Image: Blood Plasma. Image credit: Unsplash
Earlier this week, the U.S. Food and Drug Administration gave emergency approval to expand the use of plasma to help patients hospitalized with COVID-19 after President Donald Trump appeared to apply political pressure on the agency via Twitter.
Supporters of the treatment say plasma from recovered patients can help current COVID-19 patients at the start of their illness because the plasma contains the immune system's protective antibodies that work specifically against this virus. WHO's chief scientist, Soumya Swaminathan, said Monday the data isn't convincing enough to endorse its widespread use.
#Manitoba; #Covid19NewCases; #increaseInCovidcases
Manitoba (ON), Aug 22 (Canadian-Media): Manitoba recorded Forty-two new cases of COVID-19 on Saturday, province's highest single-day increase in new cases of the illness, bringing the total number of active cases in the province to 290, media reports said.
Image: Manitoba. Image credit: Unsplash
Previously on April 2 and again on Aug 14, Manitoba had recorded 40 new cases.
The province did not say whether the new cases in the region announced Saturday are linked to a cluster.
The test positivity rate wen down slightly from two percent on Friday to 1.8 percent representing a rolling five-day average of the percentage of COVID-19 tests done in Manitoba that come back positive for the illness.
To date, there have been 872 cases of COVID-19 identified in Manitoba and 570 people have recovered.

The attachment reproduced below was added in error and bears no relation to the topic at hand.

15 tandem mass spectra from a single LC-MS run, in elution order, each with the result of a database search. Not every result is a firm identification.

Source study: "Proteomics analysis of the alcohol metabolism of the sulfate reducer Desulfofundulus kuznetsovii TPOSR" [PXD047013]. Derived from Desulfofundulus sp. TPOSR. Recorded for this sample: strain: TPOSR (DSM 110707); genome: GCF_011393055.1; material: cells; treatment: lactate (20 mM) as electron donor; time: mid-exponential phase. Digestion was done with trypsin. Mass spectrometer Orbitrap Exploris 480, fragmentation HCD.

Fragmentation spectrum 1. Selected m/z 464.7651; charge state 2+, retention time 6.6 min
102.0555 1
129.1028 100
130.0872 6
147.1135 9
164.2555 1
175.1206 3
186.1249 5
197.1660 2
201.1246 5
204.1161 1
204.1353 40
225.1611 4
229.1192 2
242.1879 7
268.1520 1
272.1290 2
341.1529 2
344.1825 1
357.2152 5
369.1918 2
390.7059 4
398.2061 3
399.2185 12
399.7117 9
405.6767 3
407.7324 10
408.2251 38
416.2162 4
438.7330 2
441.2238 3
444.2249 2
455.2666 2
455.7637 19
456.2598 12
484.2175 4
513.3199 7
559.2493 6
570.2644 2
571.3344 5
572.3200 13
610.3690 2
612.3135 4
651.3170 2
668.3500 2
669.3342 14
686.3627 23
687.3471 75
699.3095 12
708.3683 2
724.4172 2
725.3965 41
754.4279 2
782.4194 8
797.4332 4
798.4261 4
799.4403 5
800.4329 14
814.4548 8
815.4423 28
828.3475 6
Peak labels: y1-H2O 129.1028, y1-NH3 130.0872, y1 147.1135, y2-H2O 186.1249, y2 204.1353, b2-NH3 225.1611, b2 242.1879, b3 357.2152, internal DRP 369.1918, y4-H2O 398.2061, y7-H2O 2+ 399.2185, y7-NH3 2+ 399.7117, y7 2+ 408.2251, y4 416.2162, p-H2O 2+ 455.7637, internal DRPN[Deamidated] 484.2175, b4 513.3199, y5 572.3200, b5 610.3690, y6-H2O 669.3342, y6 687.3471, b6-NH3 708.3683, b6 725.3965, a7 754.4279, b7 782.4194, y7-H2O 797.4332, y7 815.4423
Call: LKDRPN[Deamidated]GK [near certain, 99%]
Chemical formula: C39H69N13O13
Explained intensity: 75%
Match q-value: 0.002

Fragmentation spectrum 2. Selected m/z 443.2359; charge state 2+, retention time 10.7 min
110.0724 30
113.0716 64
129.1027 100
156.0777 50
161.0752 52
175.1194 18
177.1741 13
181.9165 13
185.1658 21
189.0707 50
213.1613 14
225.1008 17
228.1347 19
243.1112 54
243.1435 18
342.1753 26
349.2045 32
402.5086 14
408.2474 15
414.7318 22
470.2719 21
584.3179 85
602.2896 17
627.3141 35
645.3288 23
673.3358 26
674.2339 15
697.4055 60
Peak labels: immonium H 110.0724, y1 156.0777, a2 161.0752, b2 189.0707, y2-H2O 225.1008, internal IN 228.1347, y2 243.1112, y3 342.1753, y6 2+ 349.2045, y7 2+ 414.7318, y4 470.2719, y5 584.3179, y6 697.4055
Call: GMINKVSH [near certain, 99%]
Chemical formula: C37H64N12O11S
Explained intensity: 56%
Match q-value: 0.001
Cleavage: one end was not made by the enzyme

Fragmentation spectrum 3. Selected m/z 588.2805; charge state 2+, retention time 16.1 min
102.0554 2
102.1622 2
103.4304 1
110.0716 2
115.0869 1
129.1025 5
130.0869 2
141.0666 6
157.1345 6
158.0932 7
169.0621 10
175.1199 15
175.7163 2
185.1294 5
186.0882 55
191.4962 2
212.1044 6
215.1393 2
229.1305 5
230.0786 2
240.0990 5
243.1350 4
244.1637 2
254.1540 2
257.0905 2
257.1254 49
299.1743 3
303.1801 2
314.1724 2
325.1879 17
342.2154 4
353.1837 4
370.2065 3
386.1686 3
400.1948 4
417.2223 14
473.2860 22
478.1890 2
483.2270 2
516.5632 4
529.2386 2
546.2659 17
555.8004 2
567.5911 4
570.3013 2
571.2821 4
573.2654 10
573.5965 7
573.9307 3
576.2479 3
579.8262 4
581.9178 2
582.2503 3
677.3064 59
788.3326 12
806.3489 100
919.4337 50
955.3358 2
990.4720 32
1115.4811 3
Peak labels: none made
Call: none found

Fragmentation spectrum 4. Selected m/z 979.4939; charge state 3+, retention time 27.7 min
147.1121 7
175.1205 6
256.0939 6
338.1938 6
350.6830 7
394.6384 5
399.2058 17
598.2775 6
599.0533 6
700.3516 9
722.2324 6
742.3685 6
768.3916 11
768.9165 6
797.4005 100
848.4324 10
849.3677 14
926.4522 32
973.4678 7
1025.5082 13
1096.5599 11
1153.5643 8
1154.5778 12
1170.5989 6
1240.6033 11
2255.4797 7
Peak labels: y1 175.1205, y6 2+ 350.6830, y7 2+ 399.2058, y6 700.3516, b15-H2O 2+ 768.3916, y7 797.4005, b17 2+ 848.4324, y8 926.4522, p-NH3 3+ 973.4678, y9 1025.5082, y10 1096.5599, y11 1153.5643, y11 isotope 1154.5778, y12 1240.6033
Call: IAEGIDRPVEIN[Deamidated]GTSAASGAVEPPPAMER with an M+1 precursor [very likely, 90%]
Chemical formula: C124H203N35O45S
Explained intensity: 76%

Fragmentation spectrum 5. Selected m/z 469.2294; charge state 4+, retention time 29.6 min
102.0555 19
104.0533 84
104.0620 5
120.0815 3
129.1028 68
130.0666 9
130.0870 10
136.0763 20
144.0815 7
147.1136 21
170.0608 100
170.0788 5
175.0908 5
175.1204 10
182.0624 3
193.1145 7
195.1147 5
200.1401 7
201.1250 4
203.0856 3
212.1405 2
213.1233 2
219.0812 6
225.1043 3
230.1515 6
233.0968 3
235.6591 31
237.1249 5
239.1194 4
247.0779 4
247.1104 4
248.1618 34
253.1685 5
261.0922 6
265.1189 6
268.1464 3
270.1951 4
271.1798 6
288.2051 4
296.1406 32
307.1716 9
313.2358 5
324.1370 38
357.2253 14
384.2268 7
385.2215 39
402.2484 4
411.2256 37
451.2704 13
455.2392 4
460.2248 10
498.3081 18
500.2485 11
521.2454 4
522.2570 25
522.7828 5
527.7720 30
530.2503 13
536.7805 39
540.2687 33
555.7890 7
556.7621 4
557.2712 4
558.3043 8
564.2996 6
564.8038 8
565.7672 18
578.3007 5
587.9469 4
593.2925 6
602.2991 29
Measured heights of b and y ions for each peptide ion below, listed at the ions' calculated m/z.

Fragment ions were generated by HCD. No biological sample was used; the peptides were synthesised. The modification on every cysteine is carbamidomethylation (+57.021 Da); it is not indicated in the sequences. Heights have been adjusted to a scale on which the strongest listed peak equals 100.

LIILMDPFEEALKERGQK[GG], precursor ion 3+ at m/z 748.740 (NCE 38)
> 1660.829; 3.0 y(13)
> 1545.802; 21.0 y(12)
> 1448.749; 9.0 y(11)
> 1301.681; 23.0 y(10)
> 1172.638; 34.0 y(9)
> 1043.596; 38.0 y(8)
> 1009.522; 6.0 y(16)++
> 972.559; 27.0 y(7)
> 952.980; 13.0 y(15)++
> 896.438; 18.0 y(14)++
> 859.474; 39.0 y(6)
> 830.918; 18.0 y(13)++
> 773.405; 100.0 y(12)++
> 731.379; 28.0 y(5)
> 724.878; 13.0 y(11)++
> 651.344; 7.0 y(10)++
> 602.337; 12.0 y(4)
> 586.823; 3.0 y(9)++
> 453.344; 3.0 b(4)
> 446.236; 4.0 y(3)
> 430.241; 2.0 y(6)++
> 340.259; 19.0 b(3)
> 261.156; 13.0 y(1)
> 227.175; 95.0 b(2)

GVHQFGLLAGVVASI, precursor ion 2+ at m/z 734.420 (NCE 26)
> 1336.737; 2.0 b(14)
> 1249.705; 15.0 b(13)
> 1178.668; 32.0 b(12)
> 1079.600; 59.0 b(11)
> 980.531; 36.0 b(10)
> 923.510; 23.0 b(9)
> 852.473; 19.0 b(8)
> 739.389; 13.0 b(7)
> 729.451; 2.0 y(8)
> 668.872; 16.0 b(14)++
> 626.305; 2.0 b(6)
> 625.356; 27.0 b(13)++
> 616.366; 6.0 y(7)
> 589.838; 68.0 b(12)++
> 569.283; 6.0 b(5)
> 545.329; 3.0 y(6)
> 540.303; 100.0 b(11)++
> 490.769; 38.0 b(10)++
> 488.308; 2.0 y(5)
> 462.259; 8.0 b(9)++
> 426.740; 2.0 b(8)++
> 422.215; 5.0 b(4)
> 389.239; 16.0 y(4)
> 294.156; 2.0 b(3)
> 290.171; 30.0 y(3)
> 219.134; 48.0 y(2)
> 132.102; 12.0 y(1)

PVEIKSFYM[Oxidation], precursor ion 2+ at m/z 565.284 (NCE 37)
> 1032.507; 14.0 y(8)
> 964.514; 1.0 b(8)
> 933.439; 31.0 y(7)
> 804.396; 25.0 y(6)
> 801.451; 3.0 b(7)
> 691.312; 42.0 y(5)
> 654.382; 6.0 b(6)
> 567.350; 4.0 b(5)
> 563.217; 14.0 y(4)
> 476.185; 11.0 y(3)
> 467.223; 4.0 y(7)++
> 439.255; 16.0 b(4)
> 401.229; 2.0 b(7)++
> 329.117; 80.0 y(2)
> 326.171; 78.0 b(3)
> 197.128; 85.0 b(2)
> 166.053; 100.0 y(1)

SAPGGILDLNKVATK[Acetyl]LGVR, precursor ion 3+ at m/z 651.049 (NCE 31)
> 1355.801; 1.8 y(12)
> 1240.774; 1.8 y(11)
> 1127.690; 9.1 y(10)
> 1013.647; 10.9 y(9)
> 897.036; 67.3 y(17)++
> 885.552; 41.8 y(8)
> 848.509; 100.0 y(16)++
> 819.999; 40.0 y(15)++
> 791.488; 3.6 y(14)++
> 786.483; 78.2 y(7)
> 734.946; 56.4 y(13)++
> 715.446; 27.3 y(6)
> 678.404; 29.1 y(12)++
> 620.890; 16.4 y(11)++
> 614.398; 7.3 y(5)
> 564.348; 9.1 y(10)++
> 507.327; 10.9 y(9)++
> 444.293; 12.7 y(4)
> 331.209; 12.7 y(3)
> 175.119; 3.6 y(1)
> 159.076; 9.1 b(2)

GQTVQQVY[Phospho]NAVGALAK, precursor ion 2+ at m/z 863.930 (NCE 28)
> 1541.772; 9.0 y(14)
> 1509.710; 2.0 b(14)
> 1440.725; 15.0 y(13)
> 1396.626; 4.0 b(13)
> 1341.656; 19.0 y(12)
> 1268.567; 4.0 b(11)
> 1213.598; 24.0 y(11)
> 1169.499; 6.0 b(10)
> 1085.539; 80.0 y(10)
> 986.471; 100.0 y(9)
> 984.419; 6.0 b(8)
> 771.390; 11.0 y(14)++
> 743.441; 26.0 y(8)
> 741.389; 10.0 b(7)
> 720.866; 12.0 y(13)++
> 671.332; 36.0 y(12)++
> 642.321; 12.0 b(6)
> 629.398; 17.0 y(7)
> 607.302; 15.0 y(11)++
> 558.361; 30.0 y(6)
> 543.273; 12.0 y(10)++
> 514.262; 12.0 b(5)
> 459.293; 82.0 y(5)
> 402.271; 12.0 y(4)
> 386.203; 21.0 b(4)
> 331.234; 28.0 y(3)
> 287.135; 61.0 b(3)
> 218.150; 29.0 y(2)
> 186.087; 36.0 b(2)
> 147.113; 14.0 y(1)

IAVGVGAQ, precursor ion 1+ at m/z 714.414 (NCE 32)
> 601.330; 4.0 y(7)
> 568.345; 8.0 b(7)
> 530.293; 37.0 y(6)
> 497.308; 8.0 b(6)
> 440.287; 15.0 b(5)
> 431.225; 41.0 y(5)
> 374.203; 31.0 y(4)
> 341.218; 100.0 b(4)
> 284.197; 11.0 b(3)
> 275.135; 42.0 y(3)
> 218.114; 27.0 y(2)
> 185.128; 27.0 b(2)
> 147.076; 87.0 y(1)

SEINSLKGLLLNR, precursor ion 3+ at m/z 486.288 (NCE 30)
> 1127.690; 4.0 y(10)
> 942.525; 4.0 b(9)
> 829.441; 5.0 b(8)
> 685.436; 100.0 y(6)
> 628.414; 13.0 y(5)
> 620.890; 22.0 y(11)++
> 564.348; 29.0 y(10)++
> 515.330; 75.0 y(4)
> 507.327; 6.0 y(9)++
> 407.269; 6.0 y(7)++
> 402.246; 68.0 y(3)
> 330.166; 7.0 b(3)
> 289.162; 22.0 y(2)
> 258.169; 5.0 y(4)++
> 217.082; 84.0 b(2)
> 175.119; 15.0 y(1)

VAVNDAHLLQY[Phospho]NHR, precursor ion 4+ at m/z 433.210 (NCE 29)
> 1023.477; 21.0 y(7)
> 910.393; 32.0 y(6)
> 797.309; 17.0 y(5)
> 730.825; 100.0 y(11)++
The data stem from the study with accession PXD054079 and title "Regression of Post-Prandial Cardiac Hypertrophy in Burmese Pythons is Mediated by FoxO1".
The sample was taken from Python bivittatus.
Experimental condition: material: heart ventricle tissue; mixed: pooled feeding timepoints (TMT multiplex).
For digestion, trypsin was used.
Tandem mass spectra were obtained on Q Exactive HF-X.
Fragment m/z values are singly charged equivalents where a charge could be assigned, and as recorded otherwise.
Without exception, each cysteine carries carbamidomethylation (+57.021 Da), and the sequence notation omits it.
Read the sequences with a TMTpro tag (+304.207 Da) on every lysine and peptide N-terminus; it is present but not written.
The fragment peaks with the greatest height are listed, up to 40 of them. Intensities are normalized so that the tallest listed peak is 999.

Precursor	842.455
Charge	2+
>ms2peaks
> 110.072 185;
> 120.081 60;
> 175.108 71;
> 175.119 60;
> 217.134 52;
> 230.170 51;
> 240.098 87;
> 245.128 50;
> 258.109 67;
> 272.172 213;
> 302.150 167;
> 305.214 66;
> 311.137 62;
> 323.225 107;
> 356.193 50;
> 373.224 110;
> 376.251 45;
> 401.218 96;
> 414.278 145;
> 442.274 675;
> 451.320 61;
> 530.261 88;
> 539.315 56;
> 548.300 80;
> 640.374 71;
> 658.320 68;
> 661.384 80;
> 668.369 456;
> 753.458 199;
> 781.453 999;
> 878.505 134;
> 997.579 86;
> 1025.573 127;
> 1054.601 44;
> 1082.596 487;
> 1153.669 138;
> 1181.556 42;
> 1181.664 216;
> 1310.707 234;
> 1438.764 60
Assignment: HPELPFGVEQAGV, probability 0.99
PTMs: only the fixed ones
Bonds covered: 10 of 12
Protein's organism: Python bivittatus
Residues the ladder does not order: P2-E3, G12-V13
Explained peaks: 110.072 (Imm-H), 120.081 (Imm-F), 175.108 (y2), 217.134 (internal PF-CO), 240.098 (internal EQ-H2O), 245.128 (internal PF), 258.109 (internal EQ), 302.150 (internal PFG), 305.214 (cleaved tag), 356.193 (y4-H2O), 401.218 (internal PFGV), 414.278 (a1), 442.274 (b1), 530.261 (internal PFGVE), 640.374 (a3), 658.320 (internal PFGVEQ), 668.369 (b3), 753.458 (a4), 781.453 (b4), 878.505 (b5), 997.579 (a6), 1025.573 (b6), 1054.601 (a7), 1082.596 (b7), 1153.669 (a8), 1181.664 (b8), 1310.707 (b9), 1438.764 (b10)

Opening of a new test site in Winnipeg is in process and remain open daily from 9 a.m. to 4 p.m.
With 1,849 tests for the illness being conducted in Manitoba, the total number done in the province since early February is 124,140.
People are again being advised by the public health officials to get tested for COVID-19 only symptoms of the illness are obvious and to do it as soon as possible once those symptoms appear.
#UN; #UNICEF; #Covid19; #PolioFight, #Pakistan
UN, Aug 22 (Canadian-Media): Despite suffering the after-effects of the COVID-19 virus, Husna Gul, a staff member with the UN Children’s Fund (UNICEF) in Pakistan, is committed to ensuring that as many children as possible are vaccinated against the devastating consequences of polio, which can cause muscle-wasting, paralysis and death.
Husna Gul, a staff member with the UN Children’s Fund (UNICEF) in Pakistan.
Image credit:© UNICEF Pakistan/S. Mahar
UNICEF has restarted vaccination campaigns in Pakistan and Afghanistan, the last two countries in the world where polio is endemic, following a hiatus imposed by the spread of the COVID-19 pandemic. The restart has been accompanied by new guidelines, to help ensure the safety of patients, and health workers.
In an interview with UN News, Ms. Gul described how she and her colleagues reacted to the arrival of COVID-19 in Pakistan, and why she continues to put herself at risk.